Batik is a traditional textile made by hand where artisans use wax to create a design, and then dye the cloth, which resists the vegetable dyes. Originally from Indonesia, batik has symbolic meanings in its colors and designs, and people use the craft to express their creativity and even spirituality. In this easy project, kids substitute hot wax for Elmer’s blue glue and convey their own creativity by choosing images that represent themselves, and colorful paint that reflect their personalities. Continue reading
The Bogolan cloth from Mali used to be looked down upon, associated with rural, non-Islamic peasants. It has now been transformed into a symbol of national identity in Mali, even reaching mainstream fashion after influencing Parisian designers. Learn about the process, and then paint with real mud on a recycled, old t-shirt to recreate this traditional mud-dyed cloth from Mali. I also included an on-line, virtual mud cloth activity for the mud-averse.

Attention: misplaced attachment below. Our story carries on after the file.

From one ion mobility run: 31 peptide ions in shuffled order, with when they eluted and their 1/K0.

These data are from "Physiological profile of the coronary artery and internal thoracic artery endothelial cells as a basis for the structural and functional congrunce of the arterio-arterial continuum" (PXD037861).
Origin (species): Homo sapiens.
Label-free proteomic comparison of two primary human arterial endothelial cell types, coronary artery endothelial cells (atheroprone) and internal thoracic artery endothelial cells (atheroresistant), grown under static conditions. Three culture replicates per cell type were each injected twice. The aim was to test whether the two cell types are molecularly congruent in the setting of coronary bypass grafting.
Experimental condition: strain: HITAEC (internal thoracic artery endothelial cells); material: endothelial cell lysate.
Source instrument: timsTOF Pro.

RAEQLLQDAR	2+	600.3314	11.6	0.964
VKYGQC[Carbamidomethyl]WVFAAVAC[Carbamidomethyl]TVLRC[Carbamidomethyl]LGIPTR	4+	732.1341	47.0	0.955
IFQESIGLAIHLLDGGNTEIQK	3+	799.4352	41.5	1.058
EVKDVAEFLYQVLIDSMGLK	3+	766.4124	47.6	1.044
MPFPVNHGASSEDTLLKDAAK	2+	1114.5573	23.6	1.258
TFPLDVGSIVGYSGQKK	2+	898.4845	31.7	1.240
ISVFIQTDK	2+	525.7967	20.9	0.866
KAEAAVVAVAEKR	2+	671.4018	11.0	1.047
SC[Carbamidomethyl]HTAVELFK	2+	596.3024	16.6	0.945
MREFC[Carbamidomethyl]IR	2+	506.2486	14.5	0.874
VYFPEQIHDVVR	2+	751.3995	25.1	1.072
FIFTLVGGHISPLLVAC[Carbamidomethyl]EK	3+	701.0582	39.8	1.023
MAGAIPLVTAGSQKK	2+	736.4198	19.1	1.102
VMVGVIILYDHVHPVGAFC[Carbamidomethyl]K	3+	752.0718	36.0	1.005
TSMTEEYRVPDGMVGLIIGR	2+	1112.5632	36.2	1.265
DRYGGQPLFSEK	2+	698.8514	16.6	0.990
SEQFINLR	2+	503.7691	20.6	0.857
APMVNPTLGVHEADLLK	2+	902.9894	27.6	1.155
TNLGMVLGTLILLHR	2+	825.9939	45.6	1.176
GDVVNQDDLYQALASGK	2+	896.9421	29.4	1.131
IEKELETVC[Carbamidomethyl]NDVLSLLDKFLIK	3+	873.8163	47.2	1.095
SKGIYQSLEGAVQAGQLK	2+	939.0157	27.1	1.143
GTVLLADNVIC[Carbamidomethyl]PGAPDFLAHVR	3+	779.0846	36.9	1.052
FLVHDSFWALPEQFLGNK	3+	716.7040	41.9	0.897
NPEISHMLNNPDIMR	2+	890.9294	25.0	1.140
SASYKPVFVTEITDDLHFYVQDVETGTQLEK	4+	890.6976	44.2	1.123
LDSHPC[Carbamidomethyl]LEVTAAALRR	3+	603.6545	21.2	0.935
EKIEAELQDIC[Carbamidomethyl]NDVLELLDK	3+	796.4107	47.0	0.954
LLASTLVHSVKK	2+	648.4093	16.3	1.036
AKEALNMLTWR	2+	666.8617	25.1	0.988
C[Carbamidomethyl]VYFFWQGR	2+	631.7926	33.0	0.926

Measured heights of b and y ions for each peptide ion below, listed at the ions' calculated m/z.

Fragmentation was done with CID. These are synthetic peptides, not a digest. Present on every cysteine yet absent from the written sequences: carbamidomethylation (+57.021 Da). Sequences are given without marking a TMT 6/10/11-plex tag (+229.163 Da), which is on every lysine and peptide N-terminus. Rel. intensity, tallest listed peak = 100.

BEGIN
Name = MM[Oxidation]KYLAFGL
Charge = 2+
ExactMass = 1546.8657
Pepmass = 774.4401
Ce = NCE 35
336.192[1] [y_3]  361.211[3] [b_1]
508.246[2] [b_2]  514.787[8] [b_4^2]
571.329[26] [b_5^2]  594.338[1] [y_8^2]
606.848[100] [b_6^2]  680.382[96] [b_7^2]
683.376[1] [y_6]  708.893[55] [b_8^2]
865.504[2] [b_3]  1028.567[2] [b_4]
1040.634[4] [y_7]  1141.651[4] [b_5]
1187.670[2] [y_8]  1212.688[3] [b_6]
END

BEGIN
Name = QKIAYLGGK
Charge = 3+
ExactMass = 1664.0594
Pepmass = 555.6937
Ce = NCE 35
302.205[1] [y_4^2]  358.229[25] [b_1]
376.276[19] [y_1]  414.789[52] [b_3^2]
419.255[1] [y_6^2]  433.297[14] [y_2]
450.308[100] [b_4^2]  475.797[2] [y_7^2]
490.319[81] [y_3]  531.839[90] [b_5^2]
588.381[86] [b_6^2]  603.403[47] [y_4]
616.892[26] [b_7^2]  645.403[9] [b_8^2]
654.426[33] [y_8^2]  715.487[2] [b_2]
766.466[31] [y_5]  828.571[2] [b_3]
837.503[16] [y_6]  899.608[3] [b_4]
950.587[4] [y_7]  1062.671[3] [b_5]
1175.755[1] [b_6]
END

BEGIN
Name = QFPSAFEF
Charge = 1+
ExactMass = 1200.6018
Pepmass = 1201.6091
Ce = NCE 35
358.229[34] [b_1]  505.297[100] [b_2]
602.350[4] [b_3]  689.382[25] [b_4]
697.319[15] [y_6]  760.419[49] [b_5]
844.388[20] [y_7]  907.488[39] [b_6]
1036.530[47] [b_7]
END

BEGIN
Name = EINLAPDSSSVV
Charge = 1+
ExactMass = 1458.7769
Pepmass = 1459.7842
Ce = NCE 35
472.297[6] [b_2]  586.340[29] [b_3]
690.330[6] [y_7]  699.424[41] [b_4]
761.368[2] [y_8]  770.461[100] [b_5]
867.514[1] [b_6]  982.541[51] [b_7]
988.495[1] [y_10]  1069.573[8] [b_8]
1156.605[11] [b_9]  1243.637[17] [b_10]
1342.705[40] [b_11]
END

Make a mola: a fantastic example of folk-art from Panamá! Beautiful Panamá: the tropical and mountainous isthmus with coasts on the Caribbean and Pacific that connects the Americas. Off the northern coast of Panamá, there is a string of idyllic islands (an archipelago) called the San Blas Islands. The Kuna Indians were driven out of Panamá by the Spaniards in the 1500′s, and took their boats to live on these islands. They continue to live there today, hunting, fishing, and maintaining traditions. One of Panama’s best-known handicrafts is the mola, intricate reverse-applique handwork made by the Kuna, and now an important symbol of their culture. The layers of brightly-colored fabric form animals or geometric shapes, and are used to decorate the blouses of Kuna women. In fact, the most outstanding designs take hours of complex sewing to complete and is a source of status, and a display of artistic expression and ethnic identity. In the following intricate craft, your kids can make similar designs out of construction paper.
Adinkra is a printed or stamped traditional cloth made by the Ashanti people in Ghana, especially in the village of Ntonso. Adinkra (ah-DEENK-rah) symbols have been used in Ghana on clothes, walls, pottery and as logos since the early 1800′s, when King Adinkra was a king from the Ivory Coast. The symbols each had a special meaning, and some have been passed on for over 100 years. Show your children these symbols, and talk to them about the meaning, the history, and techniques before beginning the art project below.
Photo credit: Cynthia Samaké ©, www.btsadventures.com